SHIFTING SANDS AROUND OAHU AND THE SPARSE FAUNA OF SHALLOW-WATER INFAUNAL BIVALVES
Most non-rocky seafloors that border Oahu consist of thin blankets of sand resting on rock, and the sand is often in motion, not just in saltation but also at substantial velocities well above the sediment-water interface. We have filmed these motions, and also the visible migration of sizeable ripples, which are ubiquitous. Additional evidence here is the heavy concentration of species in offshore environments and the differing modes of of life of shallow and deep-water species. Only 4 burrowing species occupy shallow muddy environments, which are uncommon. For shallow-water sands, the absence of slow-burrowers and near-absence of endobyssate species is quite striking. Instead there is a predominance of rapid burrowers among infauna and a great abundance of cryptic species. These patterns and the high frequency of endobyssate species and slow burrowers in deep environments support the unstable substratum hypothesis. Also supporting this hypothesis is a general comparison with the tropical Eastern Pacific shallow-water bivalve fauna, for which the ratio of infauna to epifauna plus nestlers is 3.6. In Oahu, burrowers are relatively rare: this ratio is only 0.39.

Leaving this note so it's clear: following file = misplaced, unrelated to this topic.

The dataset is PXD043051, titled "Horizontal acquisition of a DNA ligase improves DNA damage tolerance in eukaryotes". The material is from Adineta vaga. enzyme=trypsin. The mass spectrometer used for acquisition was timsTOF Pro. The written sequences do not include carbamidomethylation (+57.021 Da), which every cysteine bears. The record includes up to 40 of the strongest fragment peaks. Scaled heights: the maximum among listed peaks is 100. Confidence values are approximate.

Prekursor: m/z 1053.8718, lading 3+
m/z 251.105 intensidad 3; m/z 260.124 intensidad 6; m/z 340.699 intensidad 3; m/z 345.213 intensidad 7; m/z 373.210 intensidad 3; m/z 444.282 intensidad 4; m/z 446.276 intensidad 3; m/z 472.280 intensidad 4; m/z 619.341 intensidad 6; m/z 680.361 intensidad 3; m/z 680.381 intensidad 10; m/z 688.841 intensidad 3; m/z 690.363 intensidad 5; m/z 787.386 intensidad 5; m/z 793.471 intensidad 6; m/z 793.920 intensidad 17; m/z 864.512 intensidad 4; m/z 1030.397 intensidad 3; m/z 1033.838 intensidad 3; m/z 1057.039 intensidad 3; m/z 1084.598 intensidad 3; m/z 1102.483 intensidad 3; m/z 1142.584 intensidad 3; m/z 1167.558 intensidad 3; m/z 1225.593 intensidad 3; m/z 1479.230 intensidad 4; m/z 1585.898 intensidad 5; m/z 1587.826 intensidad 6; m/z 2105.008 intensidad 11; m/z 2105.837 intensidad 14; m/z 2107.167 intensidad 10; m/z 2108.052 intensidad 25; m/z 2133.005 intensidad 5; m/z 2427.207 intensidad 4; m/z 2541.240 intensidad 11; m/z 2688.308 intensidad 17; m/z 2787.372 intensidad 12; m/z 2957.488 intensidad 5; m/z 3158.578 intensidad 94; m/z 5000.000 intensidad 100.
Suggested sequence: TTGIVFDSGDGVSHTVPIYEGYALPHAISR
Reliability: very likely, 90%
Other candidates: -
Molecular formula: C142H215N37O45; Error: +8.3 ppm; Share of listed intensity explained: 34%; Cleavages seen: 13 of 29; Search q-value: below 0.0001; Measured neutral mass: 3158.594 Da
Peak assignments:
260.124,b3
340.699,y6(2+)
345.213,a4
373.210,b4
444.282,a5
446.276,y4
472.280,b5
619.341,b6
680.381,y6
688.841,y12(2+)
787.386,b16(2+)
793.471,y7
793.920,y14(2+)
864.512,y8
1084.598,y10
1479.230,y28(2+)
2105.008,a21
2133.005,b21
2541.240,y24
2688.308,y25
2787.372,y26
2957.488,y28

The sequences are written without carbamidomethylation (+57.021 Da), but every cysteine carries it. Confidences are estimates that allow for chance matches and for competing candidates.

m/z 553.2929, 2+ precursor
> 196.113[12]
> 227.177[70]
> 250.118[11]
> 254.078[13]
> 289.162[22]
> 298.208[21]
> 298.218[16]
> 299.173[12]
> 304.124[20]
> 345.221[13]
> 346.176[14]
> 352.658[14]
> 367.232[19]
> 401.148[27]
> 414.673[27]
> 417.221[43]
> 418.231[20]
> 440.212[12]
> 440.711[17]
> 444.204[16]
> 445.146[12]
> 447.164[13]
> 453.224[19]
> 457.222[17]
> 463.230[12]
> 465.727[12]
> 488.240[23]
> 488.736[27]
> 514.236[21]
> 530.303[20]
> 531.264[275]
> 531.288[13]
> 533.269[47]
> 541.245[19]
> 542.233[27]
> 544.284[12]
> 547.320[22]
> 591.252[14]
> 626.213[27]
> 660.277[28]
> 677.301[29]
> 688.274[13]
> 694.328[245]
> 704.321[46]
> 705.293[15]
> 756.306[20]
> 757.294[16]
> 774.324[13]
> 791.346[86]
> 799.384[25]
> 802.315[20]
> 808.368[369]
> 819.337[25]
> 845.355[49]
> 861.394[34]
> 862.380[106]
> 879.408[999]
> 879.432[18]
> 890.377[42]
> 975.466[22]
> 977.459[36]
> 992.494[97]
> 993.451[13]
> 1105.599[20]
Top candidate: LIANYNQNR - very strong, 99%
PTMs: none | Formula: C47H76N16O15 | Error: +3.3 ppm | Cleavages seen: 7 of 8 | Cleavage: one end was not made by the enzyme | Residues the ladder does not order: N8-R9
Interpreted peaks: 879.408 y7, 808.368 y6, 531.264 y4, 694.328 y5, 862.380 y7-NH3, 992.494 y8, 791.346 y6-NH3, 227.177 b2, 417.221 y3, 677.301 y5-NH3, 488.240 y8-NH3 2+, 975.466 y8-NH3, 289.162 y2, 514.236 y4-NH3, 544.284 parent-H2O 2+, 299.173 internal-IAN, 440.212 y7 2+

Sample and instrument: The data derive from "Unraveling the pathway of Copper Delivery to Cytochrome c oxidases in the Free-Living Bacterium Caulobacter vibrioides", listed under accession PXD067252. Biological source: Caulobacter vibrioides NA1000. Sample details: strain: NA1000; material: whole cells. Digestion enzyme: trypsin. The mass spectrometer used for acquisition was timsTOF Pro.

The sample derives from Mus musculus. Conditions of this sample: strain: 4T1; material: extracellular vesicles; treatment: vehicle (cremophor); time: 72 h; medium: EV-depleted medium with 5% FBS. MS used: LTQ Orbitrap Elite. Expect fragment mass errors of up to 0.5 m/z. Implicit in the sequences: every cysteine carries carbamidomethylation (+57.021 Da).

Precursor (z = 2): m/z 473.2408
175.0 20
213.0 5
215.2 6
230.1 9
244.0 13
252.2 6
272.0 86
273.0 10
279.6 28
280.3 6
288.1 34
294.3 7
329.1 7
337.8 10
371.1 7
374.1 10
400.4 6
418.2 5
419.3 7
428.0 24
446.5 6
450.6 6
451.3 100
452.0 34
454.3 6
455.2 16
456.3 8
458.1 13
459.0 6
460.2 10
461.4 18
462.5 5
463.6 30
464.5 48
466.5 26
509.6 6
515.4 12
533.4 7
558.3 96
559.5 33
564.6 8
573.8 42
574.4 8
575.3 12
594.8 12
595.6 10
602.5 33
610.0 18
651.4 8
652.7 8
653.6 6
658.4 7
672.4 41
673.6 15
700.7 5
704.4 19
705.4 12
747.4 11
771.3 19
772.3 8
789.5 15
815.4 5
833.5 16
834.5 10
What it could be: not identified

The exclusion of marine life by strong water movements around Oahu may provide insights into the nature of the shallow seafloors of ancient epicontinental seas because of the long fetches for winds sweeping toward their shores.